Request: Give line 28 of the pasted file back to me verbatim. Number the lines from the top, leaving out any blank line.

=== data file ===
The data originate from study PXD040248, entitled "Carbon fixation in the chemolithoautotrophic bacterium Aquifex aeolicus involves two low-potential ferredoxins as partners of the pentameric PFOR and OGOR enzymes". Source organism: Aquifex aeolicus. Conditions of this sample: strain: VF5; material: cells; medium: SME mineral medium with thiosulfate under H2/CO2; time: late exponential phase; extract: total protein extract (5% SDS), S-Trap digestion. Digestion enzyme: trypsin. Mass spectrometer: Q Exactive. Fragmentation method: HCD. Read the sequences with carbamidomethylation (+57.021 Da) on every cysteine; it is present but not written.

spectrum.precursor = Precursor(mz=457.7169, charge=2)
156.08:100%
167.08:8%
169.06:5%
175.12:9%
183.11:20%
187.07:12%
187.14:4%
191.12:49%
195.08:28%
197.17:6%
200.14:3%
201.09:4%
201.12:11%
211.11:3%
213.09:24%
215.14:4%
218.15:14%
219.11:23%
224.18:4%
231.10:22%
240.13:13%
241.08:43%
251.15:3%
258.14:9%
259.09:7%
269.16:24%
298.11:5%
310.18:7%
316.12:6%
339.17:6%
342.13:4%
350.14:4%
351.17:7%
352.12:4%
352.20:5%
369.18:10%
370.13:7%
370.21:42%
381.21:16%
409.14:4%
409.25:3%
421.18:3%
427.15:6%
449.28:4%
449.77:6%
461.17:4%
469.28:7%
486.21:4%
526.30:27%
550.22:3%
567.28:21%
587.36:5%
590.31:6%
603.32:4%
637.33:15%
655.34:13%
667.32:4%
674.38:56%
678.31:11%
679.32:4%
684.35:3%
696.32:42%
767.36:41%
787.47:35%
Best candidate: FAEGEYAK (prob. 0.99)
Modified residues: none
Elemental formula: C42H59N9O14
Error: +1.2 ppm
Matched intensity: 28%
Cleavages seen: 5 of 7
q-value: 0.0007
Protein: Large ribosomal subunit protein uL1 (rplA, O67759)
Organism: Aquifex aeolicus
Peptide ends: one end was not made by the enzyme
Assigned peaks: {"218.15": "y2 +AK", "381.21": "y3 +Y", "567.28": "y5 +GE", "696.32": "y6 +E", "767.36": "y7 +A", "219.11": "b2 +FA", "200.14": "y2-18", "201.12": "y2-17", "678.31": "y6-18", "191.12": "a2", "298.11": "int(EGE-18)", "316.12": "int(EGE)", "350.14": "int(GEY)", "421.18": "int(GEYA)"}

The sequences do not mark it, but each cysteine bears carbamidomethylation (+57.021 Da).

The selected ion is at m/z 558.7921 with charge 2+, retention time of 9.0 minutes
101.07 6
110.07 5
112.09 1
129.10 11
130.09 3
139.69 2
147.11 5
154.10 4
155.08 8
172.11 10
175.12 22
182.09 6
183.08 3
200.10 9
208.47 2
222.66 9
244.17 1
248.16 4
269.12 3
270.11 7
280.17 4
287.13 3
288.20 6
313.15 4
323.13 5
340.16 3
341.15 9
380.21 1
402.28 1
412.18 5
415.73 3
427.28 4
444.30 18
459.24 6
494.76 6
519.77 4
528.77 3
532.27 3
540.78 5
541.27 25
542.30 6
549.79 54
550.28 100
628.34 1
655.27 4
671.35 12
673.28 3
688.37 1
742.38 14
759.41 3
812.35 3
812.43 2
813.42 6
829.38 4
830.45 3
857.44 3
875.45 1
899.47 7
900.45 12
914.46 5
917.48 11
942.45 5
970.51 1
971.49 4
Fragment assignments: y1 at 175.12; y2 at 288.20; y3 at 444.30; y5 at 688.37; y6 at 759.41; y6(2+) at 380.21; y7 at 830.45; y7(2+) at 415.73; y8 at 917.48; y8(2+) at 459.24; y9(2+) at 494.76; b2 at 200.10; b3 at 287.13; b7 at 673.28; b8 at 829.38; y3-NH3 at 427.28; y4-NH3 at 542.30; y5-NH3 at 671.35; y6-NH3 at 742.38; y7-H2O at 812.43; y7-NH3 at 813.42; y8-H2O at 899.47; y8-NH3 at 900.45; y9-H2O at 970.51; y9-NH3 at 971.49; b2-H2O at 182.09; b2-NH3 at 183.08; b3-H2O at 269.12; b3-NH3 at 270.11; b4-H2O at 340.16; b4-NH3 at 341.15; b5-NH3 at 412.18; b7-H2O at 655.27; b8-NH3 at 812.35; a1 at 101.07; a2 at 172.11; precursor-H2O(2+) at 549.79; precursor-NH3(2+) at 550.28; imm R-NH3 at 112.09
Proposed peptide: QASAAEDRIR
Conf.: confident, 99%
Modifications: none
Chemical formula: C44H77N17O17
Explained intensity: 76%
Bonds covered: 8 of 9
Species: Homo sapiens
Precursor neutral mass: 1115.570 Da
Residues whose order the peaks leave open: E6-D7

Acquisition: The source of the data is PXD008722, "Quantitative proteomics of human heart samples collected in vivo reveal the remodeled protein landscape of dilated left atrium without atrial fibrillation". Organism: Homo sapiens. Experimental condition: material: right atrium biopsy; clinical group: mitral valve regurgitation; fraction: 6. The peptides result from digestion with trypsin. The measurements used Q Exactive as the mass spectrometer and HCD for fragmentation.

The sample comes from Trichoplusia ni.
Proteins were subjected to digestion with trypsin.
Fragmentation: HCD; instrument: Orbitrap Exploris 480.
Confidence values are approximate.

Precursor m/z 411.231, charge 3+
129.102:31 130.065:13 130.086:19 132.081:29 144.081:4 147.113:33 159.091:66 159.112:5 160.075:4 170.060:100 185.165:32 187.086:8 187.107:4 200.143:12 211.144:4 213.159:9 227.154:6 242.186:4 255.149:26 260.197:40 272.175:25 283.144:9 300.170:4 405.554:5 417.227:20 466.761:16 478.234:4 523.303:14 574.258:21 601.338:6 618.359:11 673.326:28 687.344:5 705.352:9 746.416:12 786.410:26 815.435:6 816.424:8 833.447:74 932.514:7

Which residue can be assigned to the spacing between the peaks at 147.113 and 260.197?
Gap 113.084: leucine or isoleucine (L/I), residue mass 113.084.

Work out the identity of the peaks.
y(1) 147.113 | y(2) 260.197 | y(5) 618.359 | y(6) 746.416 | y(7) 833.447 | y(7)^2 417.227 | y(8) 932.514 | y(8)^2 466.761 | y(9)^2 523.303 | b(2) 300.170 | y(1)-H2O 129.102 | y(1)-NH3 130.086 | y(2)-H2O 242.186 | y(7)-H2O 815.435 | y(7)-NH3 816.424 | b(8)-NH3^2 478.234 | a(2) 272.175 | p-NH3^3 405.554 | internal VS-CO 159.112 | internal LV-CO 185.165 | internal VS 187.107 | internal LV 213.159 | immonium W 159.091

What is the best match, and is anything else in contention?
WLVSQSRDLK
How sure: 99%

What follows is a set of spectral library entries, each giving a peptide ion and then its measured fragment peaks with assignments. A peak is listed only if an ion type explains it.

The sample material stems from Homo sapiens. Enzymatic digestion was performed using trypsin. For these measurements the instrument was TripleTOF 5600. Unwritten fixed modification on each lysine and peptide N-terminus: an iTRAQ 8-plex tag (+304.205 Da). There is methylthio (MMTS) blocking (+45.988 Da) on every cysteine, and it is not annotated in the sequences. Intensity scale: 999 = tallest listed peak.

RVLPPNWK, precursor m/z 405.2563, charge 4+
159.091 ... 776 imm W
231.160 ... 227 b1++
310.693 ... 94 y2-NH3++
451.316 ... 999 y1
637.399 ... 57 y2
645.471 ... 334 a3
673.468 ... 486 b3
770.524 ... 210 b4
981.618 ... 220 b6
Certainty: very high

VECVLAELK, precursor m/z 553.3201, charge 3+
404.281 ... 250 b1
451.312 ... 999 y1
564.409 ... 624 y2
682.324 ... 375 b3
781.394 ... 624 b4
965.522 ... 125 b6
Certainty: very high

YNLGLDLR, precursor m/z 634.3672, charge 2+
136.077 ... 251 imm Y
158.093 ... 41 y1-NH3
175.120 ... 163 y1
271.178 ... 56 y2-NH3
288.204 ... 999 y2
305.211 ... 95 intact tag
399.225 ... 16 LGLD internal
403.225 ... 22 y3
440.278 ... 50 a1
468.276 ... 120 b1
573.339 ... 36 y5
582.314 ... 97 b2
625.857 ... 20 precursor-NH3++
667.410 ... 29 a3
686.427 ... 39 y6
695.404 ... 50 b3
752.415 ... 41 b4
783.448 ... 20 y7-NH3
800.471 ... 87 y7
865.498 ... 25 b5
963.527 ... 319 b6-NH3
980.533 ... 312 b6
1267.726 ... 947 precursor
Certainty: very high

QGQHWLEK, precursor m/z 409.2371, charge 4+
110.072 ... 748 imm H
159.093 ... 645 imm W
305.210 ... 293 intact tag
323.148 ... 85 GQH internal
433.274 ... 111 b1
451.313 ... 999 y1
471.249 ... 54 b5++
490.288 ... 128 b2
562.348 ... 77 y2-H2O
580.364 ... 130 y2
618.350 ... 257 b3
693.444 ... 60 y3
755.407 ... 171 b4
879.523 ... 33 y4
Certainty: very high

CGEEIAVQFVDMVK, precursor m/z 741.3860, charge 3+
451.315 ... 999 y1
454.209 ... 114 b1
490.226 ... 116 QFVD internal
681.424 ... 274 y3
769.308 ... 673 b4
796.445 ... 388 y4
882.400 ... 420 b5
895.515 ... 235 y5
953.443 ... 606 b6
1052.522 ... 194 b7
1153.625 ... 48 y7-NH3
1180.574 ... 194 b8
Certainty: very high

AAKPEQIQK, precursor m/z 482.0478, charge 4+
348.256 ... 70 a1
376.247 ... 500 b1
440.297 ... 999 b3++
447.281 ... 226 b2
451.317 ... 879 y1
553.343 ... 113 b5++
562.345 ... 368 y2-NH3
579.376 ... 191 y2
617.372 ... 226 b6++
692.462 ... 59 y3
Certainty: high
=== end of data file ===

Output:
269.16:24%